Sex in Antiquity [book]

Mark Masterson
2018
As Creusa finds the courage to reveal her long-concealed union with Apollo, Euripides aligns the powerful narrative at the heart of his Ion with the disclosure of a sexual secret. Such disclosures make good stories, interesting in part for their sexual content, but even more, I suggest, for the circumstances that lead to their telling. As Peter Brooks argues in Reading for the Plot, narratives engage us in the desires of their characters, which we follow through a trajectory of frustration and
more » ... of frustration and fulfillment, propelled by a corresponding passion for knowledge. Among the strongest of those desires, more powerful even than erotic longing or material ambition, is the wish to tell one's own story, "the more nearly absolute desire to be heard, recognized, listened to" (Brooks 1984: 53), so that narratives often include an account of their own origin in a character's quest for recognition. But a story like Creusa's can only be told after a difficult struggle with fear and shame, which have to be overcome before one party in a sexual encounter breaks the bond of silence to reveal what had been a shared and exclusive secret. Disciplines Arts and Humanities | Classics This book chapter is available at ScholarlyCommonsSheila Murnaghañ ω , ψυχά, πω ς σιγάσω; πως δὲσκοτίας α , ναφήνω ευ , νάς, αι , δου ς δ' α , πολειφθω ; My soul, how can I stay silent? But how can I cast off shame and reveal a hidden union? (Euripides, Ion 859-61) As Creusa finds the courage to reveal her long-concealed union with Apollo, Euripides aligns the powerful narrative at the heart of his Ion with the disclosure of a sexual secret. Such disclosures make good stories, interesting in part for their sexual content, but even more, I suggest, for the circumstances that lead to their telling. As Peter Brooks argues in Reading for the Plot, narratives engage us in the desires of their characters, which we follow through a trajectory of frustration and fulfillment, propelled by a corresponding passion for knowledge. Among the strongest of those desires, more powerful even than erotic longing or material ambition, is the wish to tell one's own story, "the more nearly absolute desire to be heard, recognized, listened to" (Brooks 1984: 53), so that narratives often include an account of their own origin in a character's quest for recognition. But a story like Creusa's can only be told after a difficult struggle with fear and shame, which have to be overcome before one party in a sexual encounter breaks the bond of silence to reveal what had been a shared and exclusive secret. This discussion concerns accounts of heterosexual encounters across a range of genres in archaic and classical Greek literature, from hymn, to tragedy, to historiography, in which the exposure of a sexual secret underlies and enables the narrative, explaining its genesis and defining its motivation. These accounts bring out the tricky power dynamics of heterosexual relationships, in which gendered differences are subsumed in a delicate equilibrium. As scholars of ancient Greek sexuality have stressed, such relationships were always by definition asymmetrical, with the male as the dominant partner. 2 But the fact that they were also privateas much so when sanctioned and open as when illicit and clandestineitself indicates an element of mutuality: an equal investment in silence that betokens tacit acquiescence in the balance of power between male and female. 260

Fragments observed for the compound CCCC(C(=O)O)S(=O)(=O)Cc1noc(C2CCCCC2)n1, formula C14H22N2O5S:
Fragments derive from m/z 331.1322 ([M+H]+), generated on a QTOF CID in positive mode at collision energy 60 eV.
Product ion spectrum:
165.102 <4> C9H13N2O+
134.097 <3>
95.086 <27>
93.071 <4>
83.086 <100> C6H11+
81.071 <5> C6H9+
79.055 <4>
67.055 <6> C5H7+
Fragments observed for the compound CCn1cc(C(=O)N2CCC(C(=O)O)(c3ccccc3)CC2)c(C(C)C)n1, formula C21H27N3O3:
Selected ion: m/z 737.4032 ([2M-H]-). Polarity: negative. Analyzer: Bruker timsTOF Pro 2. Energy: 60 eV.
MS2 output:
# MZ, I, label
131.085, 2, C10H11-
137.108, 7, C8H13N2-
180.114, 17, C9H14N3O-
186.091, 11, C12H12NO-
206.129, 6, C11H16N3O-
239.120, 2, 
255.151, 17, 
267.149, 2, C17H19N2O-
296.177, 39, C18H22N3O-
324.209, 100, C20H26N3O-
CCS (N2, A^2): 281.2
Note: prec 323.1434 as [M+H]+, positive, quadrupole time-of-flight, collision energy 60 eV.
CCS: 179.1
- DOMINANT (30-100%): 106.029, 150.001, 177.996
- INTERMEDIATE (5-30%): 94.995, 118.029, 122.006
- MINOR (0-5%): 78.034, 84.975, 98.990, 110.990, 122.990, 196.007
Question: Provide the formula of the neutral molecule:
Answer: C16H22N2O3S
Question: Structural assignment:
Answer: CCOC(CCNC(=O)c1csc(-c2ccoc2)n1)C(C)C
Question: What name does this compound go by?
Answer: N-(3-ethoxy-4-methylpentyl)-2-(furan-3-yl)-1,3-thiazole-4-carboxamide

doi:10.4324/9781315747910 fatcat:5yryhc5arrfbnovsaojtx7tx5e